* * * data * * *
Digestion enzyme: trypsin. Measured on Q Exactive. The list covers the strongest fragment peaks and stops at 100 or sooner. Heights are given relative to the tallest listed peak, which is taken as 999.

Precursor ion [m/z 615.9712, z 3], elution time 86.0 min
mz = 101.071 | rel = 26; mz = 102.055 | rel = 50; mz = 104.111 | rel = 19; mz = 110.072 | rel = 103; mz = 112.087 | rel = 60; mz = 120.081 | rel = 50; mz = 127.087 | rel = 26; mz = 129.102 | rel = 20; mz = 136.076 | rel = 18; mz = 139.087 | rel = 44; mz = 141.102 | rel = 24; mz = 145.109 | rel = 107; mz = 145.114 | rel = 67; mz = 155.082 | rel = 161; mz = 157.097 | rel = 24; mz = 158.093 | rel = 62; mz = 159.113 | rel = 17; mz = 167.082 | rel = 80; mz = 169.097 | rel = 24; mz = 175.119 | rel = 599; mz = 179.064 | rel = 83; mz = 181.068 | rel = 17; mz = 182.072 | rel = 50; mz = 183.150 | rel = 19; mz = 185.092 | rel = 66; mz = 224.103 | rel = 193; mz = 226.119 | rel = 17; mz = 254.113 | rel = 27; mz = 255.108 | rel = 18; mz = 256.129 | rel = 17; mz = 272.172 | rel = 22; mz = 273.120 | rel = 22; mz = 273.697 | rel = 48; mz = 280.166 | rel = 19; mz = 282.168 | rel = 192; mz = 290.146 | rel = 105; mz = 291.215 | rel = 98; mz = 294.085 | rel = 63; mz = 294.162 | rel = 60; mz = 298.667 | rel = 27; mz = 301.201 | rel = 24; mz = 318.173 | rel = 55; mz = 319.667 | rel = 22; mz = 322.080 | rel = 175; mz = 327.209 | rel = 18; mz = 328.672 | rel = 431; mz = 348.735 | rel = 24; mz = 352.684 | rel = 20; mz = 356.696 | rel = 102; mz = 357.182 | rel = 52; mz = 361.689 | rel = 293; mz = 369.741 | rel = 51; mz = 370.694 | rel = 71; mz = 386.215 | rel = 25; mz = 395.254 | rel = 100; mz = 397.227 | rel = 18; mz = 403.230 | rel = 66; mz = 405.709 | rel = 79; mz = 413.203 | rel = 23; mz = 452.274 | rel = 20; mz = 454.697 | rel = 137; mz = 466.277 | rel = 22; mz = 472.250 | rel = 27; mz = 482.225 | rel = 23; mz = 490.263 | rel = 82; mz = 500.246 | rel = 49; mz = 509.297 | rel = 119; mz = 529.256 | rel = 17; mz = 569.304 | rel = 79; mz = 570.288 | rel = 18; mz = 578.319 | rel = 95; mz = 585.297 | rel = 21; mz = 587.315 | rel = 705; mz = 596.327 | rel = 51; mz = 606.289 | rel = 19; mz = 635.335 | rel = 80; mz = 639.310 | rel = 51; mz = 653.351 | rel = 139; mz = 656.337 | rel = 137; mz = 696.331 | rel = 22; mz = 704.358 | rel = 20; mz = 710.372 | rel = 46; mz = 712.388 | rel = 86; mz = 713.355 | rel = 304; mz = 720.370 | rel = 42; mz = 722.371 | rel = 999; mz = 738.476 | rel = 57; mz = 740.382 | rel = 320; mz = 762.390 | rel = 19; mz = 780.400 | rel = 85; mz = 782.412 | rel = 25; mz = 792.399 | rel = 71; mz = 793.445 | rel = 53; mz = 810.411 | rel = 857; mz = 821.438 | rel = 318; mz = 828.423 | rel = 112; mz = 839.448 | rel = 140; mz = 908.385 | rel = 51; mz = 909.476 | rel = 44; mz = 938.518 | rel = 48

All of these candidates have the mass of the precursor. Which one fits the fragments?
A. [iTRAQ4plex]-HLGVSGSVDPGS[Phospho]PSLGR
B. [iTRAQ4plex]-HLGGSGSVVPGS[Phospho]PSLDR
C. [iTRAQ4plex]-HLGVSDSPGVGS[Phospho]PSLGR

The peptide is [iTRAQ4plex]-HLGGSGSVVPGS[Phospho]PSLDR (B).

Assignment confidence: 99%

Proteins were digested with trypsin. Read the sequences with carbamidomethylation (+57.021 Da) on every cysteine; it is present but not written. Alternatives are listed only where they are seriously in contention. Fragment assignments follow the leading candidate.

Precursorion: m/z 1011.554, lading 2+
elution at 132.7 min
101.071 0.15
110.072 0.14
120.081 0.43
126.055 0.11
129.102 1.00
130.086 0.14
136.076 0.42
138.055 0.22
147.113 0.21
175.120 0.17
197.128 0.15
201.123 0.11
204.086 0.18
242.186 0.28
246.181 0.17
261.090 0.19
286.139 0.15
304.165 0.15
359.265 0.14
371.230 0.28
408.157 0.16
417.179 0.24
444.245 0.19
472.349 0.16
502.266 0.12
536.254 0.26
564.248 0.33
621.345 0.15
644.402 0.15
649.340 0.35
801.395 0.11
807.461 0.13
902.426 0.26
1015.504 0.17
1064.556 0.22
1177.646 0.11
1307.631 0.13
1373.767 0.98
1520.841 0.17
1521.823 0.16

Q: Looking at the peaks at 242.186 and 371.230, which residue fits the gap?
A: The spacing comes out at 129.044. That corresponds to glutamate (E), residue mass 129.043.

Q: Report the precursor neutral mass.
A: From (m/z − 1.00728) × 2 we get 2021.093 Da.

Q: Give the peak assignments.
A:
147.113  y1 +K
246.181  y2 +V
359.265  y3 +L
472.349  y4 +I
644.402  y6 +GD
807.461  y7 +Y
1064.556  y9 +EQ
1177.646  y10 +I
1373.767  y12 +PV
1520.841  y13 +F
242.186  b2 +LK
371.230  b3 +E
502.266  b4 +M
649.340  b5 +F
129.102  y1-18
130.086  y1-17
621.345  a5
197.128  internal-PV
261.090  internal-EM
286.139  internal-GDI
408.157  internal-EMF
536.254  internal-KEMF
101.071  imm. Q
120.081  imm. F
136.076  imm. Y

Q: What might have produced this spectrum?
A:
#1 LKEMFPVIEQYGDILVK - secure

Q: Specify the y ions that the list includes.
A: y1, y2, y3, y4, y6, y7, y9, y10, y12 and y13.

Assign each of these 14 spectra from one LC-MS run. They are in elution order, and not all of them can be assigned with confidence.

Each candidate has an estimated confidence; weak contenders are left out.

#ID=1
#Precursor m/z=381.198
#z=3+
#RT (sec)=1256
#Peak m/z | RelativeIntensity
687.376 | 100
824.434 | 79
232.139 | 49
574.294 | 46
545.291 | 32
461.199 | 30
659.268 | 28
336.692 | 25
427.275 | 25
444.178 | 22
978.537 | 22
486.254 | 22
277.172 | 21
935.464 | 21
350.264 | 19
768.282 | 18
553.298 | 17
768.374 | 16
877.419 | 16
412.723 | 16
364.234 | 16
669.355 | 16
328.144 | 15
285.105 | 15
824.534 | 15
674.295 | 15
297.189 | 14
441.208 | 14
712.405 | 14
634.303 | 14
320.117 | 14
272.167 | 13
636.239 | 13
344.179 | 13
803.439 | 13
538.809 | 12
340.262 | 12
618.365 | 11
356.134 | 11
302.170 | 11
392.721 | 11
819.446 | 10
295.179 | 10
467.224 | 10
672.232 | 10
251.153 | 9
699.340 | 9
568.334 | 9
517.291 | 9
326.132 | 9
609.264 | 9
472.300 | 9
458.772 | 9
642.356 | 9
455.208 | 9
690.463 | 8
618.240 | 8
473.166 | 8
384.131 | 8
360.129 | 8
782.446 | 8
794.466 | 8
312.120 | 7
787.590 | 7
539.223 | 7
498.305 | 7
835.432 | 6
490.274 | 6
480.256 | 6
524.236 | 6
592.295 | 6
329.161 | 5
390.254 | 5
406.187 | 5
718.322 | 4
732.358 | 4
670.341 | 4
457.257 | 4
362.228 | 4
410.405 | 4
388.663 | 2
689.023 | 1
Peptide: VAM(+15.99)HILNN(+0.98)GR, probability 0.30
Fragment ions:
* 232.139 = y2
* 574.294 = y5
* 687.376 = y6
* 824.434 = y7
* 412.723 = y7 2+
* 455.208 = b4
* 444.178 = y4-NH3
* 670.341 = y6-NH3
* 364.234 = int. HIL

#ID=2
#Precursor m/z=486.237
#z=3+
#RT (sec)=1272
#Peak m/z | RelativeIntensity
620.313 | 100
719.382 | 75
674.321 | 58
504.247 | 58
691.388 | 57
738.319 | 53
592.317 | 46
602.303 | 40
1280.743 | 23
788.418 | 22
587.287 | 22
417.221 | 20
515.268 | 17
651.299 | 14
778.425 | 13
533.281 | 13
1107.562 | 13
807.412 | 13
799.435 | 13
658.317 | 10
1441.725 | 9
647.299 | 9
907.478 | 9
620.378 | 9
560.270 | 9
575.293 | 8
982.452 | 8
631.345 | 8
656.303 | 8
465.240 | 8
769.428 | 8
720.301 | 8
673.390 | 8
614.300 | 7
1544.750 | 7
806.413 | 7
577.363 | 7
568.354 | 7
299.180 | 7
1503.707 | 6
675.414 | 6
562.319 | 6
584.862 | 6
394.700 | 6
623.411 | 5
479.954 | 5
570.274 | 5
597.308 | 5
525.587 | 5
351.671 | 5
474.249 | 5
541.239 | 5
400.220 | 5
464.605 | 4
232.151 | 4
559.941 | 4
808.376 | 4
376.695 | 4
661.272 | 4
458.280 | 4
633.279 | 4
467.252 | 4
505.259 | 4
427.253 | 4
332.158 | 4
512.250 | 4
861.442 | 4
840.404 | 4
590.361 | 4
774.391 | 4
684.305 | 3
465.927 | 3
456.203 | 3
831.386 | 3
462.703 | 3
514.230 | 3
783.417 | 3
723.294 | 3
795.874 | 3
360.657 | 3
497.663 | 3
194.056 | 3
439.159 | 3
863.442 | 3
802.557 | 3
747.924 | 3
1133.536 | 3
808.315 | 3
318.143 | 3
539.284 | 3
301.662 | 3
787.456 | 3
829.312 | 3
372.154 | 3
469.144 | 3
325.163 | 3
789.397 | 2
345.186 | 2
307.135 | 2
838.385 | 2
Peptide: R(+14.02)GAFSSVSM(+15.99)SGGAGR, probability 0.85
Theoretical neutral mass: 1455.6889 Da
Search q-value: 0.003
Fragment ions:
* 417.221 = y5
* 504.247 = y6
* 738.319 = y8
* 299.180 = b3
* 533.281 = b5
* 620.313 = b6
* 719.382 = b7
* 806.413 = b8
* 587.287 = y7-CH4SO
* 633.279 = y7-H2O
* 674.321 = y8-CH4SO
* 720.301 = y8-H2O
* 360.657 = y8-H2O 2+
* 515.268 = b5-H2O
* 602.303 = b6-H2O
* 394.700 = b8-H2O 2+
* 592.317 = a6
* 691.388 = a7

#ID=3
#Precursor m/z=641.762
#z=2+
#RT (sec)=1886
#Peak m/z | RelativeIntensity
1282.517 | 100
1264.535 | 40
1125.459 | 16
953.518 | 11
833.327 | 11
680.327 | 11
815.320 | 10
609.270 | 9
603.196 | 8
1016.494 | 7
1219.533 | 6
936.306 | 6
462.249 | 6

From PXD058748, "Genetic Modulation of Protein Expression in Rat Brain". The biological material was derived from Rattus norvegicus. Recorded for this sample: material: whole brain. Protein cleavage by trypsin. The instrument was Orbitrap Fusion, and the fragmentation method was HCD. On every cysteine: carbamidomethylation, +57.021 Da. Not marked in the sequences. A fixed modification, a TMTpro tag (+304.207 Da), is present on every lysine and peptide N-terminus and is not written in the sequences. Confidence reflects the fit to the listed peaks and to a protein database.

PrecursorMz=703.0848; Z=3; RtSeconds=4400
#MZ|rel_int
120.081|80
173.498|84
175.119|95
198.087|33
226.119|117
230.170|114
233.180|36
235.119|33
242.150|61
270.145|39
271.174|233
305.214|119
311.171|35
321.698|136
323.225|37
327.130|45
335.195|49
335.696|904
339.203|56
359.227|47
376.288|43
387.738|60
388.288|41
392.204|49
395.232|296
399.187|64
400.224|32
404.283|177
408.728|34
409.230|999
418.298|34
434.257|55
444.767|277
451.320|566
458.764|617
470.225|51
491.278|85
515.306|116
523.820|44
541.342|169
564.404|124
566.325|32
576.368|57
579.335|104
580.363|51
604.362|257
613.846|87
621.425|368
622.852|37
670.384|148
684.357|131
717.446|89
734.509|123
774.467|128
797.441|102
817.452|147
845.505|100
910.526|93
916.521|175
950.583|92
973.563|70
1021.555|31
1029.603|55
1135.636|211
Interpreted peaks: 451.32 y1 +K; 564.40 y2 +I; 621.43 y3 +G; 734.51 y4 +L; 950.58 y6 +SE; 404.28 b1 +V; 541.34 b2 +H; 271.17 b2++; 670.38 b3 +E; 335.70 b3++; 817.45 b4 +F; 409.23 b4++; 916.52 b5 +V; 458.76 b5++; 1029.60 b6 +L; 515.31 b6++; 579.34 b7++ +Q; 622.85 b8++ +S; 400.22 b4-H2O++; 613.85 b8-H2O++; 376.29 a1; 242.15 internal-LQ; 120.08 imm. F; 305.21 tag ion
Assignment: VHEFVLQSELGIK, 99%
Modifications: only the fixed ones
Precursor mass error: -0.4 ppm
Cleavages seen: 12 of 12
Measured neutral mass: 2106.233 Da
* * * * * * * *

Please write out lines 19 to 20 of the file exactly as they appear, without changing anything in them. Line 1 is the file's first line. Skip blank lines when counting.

136.076 0.42
138.055 0.22